I sometimes refer to the cactus lobe operators in the series (), (x_1), (x_1, x_2), (x_1, x_2, x_3), ..., (x_1, ..., x_k) as "boundary operators" and one of the reasons for this can be seen most easily in the venn diagram for the k-argument boundary operator (x_1, ..., x_k). Figure 10 shows the venn diagram for the 3-fold boundary form (x, y, z). o-----------------------------------------------------------o | U | | | | o-------------o | | / \ | | / \ | | / \ | | / \ | | / \ | | o o | | | X | | | | | | | | | | | | | | | | | | | o--o----------o o----------o--o | | / \%%%%%%%%%%\ /%%%%%%%%%%/ \ | | / \%%%%%%%%%%o%%%%%%%%%%/ \ | | / \%%%%%%%%/ \%%%%%%%%/ \ | | / \%%%%%%/ \%%%%%%/ \ | | / \%%%%/ \%%%%/ \ | | o o--o-------o--o o | | | |%%%%%%%| | | | | |%%%%%%%| | | | | |%%%%%%%| | | | | Y |%%%%%%%| Z | | | | |%%%%%%%| | | | o o%%%%%%%o o | | \ \%%%%%/ / | | \ \%%%/ / | | \ \%/ / | | \ o / | | \ / \ / | | o-------------o o-------------o | | | | | o-----------------------------------------------------------o Figure 10. Venn Diagram for (x, y, z) In this picture, the "oval" (actually, octangular) regions that are customarily said to be "indicated" by the basic propositions x, y, z : B^3 -> B, that is, where the simple arguments x, y, z, respectively, evaluate to true, are marked with the corresponding capital letters X, Y, Z, respectively. The proposition (x, y, z) comes out true in the region that is shaded with per cent signs. Invoking various idioms of general usage, one may refer to this region as the indicated region, truth set, or fibre of truth of the proposition in question. It is useful to consider the truth set of the proposition (x, y, z) in relation to the logical conjunction xyz of its arguments x, y, z. In relation to the central cell indicated by the conjunction xyz, the region indicated by "(x, y, z)" is composed of the "adjacent" or the "bordering" cells. Thus they are the cells that are just across the boundary of the center cell, arrived at by taking all of Leibniz's "minimal changes" from the given point of departure.

## Note 17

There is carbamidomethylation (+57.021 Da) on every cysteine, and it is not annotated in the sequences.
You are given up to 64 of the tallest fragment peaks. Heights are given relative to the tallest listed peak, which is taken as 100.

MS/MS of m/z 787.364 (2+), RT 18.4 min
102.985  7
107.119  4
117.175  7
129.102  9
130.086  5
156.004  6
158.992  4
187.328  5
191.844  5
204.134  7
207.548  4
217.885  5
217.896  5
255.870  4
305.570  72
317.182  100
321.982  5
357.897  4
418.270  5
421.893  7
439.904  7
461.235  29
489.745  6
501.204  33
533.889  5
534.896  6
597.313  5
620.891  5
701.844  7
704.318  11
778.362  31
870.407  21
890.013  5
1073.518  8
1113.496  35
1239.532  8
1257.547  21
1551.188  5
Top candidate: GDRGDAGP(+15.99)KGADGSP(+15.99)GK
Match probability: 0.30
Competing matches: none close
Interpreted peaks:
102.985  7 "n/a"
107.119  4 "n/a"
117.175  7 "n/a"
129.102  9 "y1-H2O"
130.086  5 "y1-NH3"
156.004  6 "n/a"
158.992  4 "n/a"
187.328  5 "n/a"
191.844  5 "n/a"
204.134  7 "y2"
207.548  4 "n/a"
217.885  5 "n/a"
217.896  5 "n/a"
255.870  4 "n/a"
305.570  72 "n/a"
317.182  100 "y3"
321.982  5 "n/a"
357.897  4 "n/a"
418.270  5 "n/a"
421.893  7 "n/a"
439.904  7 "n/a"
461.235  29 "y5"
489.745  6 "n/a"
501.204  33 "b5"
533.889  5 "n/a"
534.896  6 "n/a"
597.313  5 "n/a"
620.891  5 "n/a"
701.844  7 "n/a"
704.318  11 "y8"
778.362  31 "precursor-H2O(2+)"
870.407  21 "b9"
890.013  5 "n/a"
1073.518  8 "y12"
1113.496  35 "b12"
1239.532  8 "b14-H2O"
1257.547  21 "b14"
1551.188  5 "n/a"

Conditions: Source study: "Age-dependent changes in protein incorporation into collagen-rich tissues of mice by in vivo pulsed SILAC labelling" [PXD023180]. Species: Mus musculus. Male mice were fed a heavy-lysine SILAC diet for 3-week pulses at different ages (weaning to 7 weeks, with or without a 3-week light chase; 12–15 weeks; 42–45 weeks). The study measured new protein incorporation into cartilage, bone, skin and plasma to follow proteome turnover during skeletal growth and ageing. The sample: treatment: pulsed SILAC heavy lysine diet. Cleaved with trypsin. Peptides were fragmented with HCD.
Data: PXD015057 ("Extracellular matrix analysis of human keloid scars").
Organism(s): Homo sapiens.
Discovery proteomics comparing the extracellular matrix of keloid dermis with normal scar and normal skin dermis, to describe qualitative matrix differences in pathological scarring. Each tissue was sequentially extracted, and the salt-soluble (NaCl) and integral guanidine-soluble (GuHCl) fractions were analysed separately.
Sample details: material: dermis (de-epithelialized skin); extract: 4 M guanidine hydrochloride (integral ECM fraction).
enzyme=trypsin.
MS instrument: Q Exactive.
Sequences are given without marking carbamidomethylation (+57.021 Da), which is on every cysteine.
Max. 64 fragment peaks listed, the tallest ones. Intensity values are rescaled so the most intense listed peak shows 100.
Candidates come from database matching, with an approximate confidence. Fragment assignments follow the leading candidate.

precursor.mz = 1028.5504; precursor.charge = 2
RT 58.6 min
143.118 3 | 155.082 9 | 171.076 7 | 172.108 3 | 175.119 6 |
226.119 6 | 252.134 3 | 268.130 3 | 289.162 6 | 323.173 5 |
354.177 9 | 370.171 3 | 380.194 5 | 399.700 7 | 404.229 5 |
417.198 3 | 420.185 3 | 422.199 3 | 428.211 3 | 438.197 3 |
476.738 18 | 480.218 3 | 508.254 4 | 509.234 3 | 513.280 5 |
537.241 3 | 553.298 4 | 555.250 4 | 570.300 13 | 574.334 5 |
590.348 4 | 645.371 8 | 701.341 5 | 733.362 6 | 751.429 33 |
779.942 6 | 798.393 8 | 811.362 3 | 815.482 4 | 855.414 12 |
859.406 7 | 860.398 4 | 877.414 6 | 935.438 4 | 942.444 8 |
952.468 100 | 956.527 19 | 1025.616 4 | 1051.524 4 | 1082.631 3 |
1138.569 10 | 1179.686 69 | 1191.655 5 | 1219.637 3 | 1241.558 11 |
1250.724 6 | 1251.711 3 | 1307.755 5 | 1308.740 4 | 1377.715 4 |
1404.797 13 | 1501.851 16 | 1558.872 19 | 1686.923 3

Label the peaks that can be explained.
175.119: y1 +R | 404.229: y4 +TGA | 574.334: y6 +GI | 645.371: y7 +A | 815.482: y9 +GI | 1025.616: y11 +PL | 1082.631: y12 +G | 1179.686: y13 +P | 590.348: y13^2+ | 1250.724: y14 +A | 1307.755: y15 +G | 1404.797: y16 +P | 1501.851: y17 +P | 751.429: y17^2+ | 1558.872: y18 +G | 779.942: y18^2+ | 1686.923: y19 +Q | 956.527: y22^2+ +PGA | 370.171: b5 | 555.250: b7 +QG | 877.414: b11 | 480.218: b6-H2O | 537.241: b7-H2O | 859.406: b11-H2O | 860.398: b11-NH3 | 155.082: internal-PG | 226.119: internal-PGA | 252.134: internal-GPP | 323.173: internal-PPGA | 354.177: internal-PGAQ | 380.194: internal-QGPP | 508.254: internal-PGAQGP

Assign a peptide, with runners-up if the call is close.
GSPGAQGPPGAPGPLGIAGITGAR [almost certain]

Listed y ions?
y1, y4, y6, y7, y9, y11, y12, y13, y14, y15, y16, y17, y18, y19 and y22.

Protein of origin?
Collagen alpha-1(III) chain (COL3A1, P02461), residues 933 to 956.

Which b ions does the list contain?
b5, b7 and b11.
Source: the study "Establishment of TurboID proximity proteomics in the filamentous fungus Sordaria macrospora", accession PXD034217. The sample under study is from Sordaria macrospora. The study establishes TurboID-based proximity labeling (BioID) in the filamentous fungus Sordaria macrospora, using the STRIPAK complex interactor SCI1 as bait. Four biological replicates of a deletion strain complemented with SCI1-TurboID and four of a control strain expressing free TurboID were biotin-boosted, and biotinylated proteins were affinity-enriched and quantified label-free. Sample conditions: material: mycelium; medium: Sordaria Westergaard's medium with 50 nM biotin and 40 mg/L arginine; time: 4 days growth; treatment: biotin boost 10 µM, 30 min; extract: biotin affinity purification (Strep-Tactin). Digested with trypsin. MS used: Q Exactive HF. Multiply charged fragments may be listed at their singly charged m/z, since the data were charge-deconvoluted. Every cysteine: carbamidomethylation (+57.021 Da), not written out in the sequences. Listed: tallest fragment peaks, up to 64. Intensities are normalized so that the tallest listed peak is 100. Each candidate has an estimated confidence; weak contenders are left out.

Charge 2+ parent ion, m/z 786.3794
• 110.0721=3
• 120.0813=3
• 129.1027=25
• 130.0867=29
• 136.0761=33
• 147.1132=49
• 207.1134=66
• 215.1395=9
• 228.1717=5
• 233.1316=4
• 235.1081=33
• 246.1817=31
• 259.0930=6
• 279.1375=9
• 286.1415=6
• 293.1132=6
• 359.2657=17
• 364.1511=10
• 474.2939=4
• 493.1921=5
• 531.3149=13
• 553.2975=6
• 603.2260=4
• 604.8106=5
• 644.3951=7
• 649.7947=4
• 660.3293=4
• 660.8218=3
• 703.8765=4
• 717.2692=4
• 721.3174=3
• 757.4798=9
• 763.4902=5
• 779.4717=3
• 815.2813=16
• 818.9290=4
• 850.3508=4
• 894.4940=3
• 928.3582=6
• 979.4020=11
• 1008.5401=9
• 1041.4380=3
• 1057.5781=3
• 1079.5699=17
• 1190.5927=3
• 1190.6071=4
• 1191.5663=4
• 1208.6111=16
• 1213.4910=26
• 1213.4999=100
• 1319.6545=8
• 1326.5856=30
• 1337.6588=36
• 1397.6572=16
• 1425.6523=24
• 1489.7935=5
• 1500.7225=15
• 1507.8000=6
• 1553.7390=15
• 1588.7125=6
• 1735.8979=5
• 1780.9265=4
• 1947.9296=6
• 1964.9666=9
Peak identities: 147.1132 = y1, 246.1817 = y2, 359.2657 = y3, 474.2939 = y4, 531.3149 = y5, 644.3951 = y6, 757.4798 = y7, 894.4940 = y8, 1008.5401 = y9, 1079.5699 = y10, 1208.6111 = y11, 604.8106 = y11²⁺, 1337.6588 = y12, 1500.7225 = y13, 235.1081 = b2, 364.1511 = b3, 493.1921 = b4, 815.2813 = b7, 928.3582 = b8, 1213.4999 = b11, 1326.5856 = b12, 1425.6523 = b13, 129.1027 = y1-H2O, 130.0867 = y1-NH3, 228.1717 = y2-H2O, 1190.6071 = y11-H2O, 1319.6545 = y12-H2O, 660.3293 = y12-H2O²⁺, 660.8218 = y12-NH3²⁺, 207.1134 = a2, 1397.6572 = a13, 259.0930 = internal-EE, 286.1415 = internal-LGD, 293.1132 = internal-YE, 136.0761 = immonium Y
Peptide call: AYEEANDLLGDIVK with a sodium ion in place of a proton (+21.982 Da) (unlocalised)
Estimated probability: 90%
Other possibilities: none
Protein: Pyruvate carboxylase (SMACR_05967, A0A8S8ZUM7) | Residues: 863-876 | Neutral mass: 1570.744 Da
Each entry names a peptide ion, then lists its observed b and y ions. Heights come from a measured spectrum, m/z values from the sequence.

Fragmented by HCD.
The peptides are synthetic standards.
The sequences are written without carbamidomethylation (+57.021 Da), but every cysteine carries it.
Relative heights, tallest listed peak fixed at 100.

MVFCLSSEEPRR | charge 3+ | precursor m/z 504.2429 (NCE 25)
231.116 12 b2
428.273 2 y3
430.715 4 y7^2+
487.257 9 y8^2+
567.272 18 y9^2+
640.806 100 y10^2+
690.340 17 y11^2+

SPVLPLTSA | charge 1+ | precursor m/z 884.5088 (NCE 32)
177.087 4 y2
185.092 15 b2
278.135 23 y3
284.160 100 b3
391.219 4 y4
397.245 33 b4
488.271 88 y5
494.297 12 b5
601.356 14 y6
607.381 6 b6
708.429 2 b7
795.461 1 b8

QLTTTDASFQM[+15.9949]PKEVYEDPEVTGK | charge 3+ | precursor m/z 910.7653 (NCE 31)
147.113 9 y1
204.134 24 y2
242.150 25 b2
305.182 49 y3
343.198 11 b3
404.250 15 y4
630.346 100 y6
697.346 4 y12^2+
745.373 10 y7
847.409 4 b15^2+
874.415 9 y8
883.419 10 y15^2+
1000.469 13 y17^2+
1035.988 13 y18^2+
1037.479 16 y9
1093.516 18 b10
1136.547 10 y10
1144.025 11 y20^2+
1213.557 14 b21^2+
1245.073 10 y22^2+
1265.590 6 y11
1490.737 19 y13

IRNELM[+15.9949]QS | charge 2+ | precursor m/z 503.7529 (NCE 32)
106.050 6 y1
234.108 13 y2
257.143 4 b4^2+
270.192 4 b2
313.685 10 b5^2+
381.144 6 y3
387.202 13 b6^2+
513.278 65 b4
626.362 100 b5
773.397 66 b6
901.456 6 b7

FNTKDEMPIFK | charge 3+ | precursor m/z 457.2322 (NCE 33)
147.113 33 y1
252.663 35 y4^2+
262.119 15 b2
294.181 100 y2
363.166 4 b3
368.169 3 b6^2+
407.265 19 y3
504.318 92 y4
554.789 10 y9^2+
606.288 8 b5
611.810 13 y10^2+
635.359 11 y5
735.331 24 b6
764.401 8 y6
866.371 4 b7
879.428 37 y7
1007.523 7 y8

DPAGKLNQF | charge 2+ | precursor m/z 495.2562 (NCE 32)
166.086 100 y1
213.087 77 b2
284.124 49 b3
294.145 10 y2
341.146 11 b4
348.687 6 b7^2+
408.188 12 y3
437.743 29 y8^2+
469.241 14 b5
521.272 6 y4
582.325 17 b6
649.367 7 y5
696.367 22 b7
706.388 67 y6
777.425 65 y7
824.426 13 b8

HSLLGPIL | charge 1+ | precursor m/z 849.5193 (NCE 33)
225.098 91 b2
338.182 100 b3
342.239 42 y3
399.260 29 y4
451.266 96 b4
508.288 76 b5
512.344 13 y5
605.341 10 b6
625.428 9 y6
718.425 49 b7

Any cell in a venn diagram has a well-defined set of nearest neighbors, and so we can apply a boundary operator of the appropriate rank to the list of signed features that conjoined would indicate the cell in view. For example, having computed the "boundary", or what is more properly called the "point omitted neighborhood" (PON) of the center cell in a 3-dimensional universe of discourse, what is the PON of the cell that is furthest from it, namely, the "origin cell" indicated as (x)(y)(z)? The region bordering the origin cell, (x)(y)(z), can be computed by placing its three signed conjuncts in a 3-place bracket like (__, __, __), arriving at the cactus expression that is shown below in both graph and string forms. o-------------------------------------------------o | | | x y z | | o o o | | | | | | | o--o--o | | \ / | | \ / | | @ | | | o-------------------------------------------------o | ((x),(y),(z)) | o-------------------------------------------------o Figure 11 shows the venn diagram of this expression, whose meaning is adequately suggested by the phrase "just 1 of 3 is true". o-----------------------------------------------------------o | U | | | | o-------------o | | /```````````````\ | | /`````````````````\ | | /```````````````````\ | | /`````````````````````\ | | /```````````````````````\ | | o`````````````````````````o | | |``````````` X ```````````| | | |`````````````````````````| | | |`````````````````````````| | | |`````````````````````````| | | |`````````````````````````| | | o--o----------o```o----------o--o | | /````\ \`/ /````\ | | /``````\ o /``````\ | | /````````\ / \ /````````\ | | /``````````\ / \ /``````````\ | | /````````````\ / \ /````````````\ | | o``````````````o--o-------o--o``````````````o | | |`````````````````| |`````````````````| | | |`````````````````| |`````````````````| | | |`````````````````| |`````````````````| | | |``````` Y ```````| |`````` Z ````````| | | |`````````````````| |`````````````````| | | o`````````````````o o`````````````````o | | \`````````````````\ /`````````````````/ | | \`````````````````\ /`````````````````/ | | \`````````````````\ /`````````````````/ | | \`````````````````o`````````````````/ | | \```````````````/ \```````````````/ | | o-------------o o-------------o | | | | | o-----------------------------------------------------------o Figure 11. Venn Diagram for ((x),(y),(z))